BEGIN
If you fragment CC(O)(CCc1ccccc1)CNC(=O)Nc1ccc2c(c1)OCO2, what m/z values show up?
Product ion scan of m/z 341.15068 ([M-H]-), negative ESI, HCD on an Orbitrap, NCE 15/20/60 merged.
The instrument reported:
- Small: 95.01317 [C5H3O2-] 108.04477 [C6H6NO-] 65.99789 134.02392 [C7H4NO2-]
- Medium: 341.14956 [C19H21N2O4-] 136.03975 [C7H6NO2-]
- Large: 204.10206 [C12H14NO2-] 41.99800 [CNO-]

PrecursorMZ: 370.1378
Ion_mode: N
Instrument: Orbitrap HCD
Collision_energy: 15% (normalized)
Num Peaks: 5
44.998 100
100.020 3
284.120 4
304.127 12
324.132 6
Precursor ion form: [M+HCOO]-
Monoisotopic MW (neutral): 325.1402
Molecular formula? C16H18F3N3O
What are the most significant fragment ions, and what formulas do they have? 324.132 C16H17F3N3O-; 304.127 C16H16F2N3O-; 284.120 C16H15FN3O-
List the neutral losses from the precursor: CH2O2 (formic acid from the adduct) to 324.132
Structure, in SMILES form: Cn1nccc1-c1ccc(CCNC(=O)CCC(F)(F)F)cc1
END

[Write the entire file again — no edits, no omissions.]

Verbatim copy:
If you fragment CC(O)(CCc1ccccc1)CNC(=O)Nc1ccc2c(c1)OCO2, what m/z values show up?
Product ion scan of m/z 341.15068 ([M-H]-), negative ESI, HCD on an Orbitrap, NCE 15/20/60 merged.
The instrument reported:
- Small: 95.01317 [C5H3O2-] 108.04477 [C6H6NO-] 65.99789 134.02392 [C7H4NO2-]
- Medium: 341.14956 [C19H21N2O4-] 136.03975 [C7H6NO2-]
- Large: 204.10206 [C12H14NO2-] 41.99800 [CNO-]

PrecursorMZ: 370.1378
Ion_mode: N
Instrument: Orbitrap HCD
Collision_energy: 15% (normalized)
Num Peaks: 5
44.998 100
100.020 3
284.120 4
304.127 12
324.132 6
Precursor ion form: [M+HCOO]-
Monoisotopic MW (neutral): 325.1402
Molecular formula? C16H18F3N3O
What are the most significant fragment ions, and what formulas do they have? 324.132 C16H17F3N3O-; 304.127 C16H16F2N3O-; 284.120 C16H15FN3O-
List the neutral losses from the precursor: CH2O2 (formic acid from the adduct) to 324.132
Structure, in SMILES form: Cn1nccc1-c1ccc(CCNC(=O)CCC(F)(F)F)cc1